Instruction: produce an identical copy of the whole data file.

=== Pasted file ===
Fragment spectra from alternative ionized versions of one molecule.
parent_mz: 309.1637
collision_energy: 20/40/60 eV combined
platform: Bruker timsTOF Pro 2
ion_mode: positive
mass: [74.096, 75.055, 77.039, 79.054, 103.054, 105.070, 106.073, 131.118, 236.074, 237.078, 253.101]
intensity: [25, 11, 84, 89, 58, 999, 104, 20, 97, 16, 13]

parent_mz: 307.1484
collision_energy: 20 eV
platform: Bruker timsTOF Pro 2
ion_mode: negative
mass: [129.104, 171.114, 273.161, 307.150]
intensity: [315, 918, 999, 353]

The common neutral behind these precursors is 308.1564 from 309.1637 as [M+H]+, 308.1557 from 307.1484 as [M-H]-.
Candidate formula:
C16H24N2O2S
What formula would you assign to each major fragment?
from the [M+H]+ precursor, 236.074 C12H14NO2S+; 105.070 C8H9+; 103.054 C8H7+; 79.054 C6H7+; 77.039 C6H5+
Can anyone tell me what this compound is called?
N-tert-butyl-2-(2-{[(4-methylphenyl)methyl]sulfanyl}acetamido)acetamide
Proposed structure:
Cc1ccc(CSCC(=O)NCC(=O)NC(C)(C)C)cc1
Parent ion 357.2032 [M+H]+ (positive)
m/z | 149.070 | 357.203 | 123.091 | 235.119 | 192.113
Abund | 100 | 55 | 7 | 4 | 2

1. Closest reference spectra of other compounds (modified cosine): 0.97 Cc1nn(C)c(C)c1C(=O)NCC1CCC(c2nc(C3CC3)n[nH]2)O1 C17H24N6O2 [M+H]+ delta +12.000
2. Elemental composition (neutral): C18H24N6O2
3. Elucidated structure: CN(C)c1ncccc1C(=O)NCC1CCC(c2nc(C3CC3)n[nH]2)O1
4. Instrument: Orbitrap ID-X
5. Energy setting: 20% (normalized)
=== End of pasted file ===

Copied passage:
Fragment spectra from alternative ionized versions of one molecule.
parent_mz: 309.1637
collision_energy: 20/40/60 eV combined
platform: Bruker timsTOF Pro 2
ion_mode: positive
mass: [74.096, 75.055, 77.039, 79.054, 103.054, 105.070, 106.073, 131.118, 236.074, 237.078, 253.101]
intensity: [25, 11, 84, 89, 58, 999, 104, 20, 97, 16, 13]

parent_mz: 307.1484
collision_energy: 20 eV
platform: Bruker timsTOF Pro 2
ion_mode: negative
mass: [129.104, 171.114, 273.161, 307.150]
intensity: [315, 918, 999, 353]

The common neutral behind these precursors is 308.1564 from 309.1637 as [M+H]+, 308.1557 from 307.1484 as [M-H]-.
Candidate formula:
C16H24N2O2S
What formula would you assign to each major fragment?
from the [M+H]+ precursor, 236.074 C12H14NO2S+; 105.070 C8H9+; 103.054 C8H7+; 79.054 C6H7+; 77.039 C6H5+
Can anyone tell me what this compound is called?
N-tert-butyl-2-(2-{[(4-methylphenyl)methyl]sulfanyl}acetamido)acetamide
Proposed structure:
Cc1ccc(CSCC(=O)NCC(=O)NC(C)(C)C)cc1
Parent ion 357.2032 [M+H]+ (positive)
m/z | 149.070 | 357.203 | 123.091 | 235.119 | 192.113
Abund | 100 | 55 | 7 | 4 | 2

1. Closest reference spectra of other compounds (modified cosine): 0.97 Cc1nn(C)c(C)c1C(=O)NCC1CCC(c2nc(C3CC3)n[nH]2)O1 C17H24N6O2 [M+H]+ delta +12.000
2. Elemental composition (neutral): C18H24N6O2
3. Elucidated structure: CN(C)c1ncccc1C(=O)NCC1CCC(c2nc(C3CC3)n[nH]2)O1
4. Instrument: Orbitrap ID-X
5. Energy setting: 20% (normalized)